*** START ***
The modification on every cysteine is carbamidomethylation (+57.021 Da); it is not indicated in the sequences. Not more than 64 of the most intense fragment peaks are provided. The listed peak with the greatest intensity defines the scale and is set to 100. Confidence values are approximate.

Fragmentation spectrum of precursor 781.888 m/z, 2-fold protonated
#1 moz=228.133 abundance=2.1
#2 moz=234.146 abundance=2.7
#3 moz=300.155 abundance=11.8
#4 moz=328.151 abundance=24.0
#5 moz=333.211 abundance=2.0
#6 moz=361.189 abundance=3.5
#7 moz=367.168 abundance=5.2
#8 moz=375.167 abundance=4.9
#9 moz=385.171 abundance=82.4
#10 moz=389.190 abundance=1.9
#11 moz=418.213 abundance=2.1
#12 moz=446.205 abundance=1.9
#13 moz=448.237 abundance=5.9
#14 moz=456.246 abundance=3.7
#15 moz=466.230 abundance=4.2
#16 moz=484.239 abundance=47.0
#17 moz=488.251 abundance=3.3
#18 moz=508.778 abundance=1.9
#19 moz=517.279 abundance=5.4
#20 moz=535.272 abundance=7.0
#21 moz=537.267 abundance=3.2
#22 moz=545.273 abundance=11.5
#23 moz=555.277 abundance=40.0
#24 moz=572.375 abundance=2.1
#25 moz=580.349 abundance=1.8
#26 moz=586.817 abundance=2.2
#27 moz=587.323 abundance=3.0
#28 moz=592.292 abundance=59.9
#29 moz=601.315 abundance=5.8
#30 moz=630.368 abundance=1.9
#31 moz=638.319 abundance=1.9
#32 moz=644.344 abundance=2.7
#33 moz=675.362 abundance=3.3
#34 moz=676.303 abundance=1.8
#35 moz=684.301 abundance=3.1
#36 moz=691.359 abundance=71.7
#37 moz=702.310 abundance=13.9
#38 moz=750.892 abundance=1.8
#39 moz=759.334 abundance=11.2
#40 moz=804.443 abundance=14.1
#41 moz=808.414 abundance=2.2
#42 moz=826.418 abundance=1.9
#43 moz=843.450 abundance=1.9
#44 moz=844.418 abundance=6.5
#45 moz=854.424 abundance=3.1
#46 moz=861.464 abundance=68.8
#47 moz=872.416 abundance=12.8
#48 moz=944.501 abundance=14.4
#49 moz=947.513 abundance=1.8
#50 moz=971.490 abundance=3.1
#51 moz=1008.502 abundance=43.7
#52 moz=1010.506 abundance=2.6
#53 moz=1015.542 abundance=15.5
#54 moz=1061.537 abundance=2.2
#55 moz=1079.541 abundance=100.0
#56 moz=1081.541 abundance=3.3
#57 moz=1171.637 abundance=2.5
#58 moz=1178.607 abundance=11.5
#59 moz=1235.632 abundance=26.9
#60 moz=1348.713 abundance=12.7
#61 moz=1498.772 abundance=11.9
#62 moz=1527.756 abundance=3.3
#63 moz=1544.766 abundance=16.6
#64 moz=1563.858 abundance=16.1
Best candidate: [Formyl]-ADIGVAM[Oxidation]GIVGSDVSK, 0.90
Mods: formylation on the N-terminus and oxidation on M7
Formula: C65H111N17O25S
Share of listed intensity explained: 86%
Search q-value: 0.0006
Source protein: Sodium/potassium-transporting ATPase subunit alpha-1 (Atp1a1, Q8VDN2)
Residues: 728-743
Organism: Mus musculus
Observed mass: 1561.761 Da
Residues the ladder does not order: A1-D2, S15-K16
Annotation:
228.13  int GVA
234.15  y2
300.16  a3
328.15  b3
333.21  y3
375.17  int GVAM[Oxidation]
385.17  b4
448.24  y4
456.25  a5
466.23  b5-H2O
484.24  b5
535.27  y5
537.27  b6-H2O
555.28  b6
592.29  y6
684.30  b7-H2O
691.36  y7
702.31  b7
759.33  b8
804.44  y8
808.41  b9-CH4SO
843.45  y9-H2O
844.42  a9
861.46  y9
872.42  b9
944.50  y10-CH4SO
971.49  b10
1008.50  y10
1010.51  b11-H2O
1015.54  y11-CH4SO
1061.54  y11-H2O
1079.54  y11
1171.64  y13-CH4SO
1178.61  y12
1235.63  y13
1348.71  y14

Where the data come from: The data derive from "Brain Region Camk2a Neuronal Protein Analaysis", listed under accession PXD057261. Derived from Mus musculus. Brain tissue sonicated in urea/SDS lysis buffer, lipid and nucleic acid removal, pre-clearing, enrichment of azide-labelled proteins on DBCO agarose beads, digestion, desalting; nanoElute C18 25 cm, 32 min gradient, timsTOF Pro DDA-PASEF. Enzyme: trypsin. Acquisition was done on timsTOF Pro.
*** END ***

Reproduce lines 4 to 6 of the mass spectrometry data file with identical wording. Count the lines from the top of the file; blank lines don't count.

#2 moz=234.146 abundance=2.7
#3 moz=300.155 abundance=11.8
#4 moz=328.151 abundance=24.0